Canada has formally ratified the WIPO Copyright Treaty and the WIPO Performances and Phonograms Treaty. The ratification was a key part of the copyright reform process, leading to contentious debate over the Canadian approach to providing legal protection for digital locks. The treaties will enter into force on August 13, […]
Post Tagged with: "wct"
Canadian Heritage Minister James Moore tabled the WIPO Internet Treaties (the WIPO Copyright Treaty and the WIPO Performances and Phonograms Treaty) earlier this week in the House of Commons, starting the process of Canadian ratification of the treaties. The move does not come as a surprise since Bill C-11, which received royal assent just over one year ago, was designed to bring ensure Canadian law conformed to the treaty requirements.
While there were some suggestions that the next step is formal notification with WIPO in Geneva, there are actually several steps required in Canada that will likely mean the treaties won’t be in force in Canada until early 2014 (I wrote about the treaty ratification process in 2008). First, the treaties are subject to a waiting period of 21 sitting days. During that period, MPs may debate the treaties in the House, raise questions, or bring motions related to the treaty. The 21 sitting day period started on June 12th. Since the House is scheduled to break for the summer next week, the period will not be completed until the first week of October. Once this process is completed, the Minister of Foreign Affairs may then seek legal authority, through an Order in Council, for Canada to prepare instruments of ratification of the two treaties. Once the instruments of ratification are deposited with WIPO, there is a further three month delay from the date of deposit.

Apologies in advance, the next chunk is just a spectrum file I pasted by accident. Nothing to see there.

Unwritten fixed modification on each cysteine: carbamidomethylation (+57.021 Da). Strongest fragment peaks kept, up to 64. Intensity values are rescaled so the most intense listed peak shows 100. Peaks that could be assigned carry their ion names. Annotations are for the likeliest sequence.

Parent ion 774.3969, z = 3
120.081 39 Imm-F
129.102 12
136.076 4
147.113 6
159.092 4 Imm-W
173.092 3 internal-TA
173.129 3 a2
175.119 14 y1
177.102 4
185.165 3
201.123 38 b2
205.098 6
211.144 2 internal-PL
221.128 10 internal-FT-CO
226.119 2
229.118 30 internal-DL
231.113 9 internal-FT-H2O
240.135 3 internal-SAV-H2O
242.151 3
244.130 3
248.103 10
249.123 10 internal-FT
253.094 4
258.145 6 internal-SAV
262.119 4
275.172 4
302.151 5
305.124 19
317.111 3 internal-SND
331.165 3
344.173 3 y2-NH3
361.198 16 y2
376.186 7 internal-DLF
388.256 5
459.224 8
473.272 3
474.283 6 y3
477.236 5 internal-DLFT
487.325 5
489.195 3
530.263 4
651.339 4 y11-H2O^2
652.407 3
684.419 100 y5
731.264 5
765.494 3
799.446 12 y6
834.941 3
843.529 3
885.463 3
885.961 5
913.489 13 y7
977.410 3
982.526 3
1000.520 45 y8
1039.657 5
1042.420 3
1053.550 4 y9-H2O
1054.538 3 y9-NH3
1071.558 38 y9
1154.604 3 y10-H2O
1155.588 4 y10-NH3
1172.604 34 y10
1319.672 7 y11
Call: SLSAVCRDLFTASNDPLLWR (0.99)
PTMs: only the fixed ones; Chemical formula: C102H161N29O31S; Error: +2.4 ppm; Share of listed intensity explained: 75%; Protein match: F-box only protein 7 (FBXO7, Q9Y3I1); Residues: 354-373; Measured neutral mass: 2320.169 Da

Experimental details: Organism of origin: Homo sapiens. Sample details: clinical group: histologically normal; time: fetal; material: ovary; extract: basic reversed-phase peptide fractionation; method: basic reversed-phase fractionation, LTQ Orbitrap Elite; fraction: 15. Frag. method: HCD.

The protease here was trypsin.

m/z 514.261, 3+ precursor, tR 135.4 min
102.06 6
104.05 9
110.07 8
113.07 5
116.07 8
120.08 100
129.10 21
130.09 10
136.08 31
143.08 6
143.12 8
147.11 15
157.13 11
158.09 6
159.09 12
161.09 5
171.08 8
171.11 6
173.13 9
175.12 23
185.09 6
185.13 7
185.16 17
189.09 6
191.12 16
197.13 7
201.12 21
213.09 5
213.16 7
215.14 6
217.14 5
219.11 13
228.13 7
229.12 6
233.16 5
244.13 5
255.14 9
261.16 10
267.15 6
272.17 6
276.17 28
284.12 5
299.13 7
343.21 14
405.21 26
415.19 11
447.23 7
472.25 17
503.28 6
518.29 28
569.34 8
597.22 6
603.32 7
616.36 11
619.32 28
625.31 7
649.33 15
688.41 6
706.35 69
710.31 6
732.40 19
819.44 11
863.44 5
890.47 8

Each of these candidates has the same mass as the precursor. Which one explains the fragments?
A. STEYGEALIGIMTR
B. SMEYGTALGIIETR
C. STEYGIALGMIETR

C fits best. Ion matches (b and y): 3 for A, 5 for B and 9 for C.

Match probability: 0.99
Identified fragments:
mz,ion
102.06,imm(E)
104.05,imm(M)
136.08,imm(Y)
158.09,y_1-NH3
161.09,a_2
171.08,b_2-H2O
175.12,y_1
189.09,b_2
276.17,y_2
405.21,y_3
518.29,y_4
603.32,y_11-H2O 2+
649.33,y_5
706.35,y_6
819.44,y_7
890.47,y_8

The Business Software Alliance is out today with their annual report on global piracy in 2008. While the methodology raises serious questions – the BSA actually only surveys about 5,000 people in 24 countries and then extrapolates the data to 110 countries – the report shows declining numbers in many countries, though there is an overall increase due to very high rates in parts of the world. It also points to the growing importance of open source software, which the report says commands 15 percent of the market.
Piracy rates in Canada have been steadily declining in recent years – down to 32% in 2008 from 36% in 2004. Canada ranks among the 25 countries with the lowest piracy rates, ahead of many European countries including France, Spain, Italy, Greece, and Portugal (notwithstanding claims of CAAST). The 32% is lower than the European Union average, lower than any country in Africa, Latin America, Central and Eastern Europe, the Middle East (tied with Israel), and lower than all but three Asian countries (Japan, Australia, and New Zealand). In fact, only five countries that have ratified the WIPO Internet treaties have software piracy rates lower than Canada. So much for Canada as a piracy haven and deserving of a place on the USTR Priority Watch List.
Beyond refuting many of the claims about Canadian piracy rates, the data is interesting since the BSA uses it to argue that implementing of the WIPO Copyright Treaty (WCT) is part of a blueprint for reducing software piracy. It says it is one of five key elements: